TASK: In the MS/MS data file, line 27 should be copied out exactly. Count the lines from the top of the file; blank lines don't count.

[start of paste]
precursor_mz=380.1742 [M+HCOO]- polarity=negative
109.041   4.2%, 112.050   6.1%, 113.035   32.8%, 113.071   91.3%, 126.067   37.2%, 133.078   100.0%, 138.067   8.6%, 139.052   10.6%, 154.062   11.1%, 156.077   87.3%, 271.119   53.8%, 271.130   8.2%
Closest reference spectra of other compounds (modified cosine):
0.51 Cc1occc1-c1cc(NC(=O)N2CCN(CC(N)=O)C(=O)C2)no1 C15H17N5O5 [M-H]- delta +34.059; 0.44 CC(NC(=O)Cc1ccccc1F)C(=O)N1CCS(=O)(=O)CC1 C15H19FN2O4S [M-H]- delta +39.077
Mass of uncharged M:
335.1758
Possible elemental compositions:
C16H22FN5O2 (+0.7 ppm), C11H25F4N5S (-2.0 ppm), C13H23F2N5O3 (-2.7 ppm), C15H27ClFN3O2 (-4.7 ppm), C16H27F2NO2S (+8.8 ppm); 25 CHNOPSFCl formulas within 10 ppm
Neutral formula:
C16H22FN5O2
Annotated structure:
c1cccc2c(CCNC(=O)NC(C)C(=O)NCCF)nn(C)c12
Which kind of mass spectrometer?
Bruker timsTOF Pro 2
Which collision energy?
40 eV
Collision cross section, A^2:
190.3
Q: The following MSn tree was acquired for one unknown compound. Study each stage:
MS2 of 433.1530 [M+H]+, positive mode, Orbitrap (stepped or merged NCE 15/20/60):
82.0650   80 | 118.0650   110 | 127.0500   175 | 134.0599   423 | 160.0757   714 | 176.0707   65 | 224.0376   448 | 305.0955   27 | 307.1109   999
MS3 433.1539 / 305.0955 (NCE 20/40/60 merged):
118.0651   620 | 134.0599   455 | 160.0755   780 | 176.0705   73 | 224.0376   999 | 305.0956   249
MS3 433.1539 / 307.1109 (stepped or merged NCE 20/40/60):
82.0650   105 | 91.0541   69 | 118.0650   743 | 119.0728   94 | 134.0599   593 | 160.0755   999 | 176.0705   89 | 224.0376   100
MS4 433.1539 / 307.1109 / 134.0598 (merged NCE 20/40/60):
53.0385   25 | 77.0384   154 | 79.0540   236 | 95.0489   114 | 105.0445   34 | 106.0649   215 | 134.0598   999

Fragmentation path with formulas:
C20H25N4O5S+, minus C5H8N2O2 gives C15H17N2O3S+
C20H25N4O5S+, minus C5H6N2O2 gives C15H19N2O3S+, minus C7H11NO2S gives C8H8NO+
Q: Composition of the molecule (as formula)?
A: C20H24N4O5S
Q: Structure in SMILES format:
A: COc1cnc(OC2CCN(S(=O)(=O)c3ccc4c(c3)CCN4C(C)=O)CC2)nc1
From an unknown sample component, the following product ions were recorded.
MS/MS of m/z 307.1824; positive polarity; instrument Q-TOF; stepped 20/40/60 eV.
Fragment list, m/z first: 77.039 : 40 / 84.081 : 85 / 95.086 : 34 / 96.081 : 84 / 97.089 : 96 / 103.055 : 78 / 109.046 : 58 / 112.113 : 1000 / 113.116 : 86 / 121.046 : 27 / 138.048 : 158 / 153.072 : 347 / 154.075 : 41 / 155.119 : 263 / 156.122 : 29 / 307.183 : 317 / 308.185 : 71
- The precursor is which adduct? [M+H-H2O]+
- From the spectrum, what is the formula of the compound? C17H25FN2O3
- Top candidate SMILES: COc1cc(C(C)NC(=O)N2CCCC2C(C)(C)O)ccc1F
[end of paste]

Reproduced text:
53.0385   25 | 77.0384   154 | 79.0540   236 | 95.0489   114 | 105.0445   34 | 106.0649   215 | 134.0598   999